Julie Delpy Thinks Being Black in Hollywood Would Be Easier Than Being a White Woman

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Delpy. Photo: VALERIE MACON/Getty Images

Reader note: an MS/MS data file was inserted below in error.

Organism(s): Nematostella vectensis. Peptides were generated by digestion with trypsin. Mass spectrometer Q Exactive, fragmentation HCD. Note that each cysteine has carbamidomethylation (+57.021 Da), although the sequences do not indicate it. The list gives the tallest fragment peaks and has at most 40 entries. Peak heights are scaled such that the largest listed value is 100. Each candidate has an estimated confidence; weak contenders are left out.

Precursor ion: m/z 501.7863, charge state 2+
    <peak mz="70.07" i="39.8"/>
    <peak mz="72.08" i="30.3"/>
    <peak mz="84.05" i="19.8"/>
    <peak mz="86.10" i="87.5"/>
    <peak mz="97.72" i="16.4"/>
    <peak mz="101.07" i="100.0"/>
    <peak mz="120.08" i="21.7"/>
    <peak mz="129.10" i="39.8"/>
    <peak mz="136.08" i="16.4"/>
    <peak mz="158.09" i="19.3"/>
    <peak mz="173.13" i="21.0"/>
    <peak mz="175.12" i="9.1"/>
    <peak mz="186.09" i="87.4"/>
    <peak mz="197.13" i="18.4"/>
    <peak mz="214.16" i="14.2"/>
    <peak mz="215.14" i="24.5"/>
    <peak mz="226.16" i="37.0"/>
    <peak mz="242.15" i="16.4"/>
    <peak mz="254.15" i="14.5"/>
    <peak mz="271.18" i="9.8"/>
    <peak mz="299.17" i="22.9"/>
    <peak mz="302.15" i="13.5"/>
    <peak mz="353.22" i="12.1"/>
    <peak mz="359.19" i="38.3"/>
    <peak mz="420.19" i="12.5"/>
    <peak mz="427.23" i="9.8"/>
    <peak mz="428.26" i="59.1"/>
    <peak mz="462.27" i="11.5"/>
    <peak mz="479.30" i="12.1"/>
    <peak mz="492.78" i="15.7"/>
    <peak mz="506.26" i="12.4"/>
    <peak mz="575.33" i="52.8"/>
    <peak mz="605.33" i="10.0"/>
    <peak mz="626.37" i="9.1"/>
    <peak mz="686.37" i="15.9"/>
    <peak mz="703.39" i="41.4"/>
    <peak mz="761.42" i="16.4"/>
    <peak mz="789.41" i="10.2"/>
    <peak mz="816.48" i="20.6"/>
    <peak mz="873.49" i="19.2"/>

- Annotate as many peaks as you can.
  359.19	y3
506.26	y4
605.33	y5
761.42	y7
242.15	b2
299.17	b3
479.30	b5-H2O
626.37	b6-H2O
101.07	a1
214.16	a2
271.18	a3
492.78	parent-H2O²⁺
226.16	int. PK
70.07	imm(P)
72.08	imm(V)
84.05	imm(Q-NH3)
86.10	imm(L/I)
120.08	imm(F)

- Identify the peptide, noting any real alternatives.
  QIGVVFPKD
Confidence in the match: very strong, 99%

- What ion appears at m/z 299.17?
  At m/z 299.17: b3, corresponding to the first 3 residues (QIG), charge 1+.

Adding her name to the growing list of white actors who seem to be terribly confused about how white privilege works, Before Midnight's Julie Delpy (a two-time Oscar nominee for screenwriting) says she'd rather be African-American than a French white woman. Expressing her frustration about Hollywood bias at Sundance, she tells the Wrap: "Two years ago, I said something about the Academy being very white male, which is the reality, and I was slashed to pieces by the media. It’s funny — women can’t talk. I sometimes wish I were African-American because people don’t bash them afterward. It’s the hardest to be a woman. Feminists [are] something people hate above all. Nothing worse than being a woman in this business. I really believe that.” Being a woman in Hollywood is unquestionably unfair — every statistic and testimonial on equal pay and representation will tell you that. But being a black person in Hollywood, particularly a black woman? There is no comparison, and to suggest otherwise isn't just irresponsible — it defies basic logic. May I suggest a certain Macklemore song Delpy can download if she, too, is at all interested in waking up?